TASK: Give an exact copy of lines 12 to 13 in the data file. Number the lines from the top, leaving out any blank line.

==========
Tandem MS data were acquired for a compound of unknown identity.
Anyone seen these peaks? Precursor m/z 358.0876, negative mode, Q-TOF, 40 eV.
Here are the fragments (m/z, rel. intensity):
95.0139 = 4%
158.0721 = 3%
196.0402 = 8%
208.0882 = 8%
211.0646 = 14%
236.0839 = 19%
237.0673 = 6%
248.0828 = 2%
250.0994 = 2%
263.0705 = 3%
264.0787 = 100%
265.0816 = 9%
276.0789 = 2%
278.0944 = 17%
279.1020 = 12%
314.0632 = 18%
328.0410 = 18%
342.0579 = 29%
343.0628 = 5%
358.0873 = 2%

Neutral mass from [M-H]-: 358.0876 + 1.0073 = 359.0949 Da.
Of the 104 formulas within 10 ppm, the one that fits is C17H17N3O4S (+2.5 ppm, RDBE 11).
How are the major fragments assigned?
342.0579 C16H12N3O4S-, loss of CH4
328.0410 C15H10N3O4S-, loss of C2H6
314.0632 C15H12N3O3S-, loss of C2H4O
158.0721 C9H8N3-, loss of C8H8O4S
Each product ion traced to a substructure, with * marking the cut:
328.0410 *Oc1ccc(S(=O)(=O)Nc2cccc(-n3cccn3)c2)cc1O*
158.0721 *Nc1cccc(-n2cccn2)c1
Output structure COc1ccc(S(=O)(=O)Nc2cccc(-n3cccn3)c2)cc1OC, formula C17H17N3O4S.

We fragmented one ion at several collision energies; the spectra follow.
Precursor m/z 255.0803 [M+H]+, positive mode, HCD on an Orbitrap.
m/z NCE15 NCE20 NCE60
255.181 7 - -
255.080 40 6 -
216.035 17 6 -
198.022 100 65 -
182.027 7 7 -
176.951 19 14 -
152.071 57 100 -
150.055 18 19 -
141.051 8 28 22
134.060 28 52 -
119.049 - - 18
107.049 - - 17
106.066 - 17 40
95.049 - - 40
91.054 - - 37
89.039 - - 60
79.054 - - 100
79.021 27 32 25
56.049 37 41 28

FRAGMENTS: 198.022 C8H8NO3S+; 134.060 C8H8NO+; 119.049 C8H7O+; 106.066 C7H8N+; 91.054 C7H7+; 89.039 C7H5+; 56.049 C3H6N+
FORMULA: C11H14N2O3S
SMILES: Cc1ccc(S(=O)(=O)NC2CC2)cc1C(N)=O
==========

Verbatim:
250.0994 = 2%
263.0705 = 3%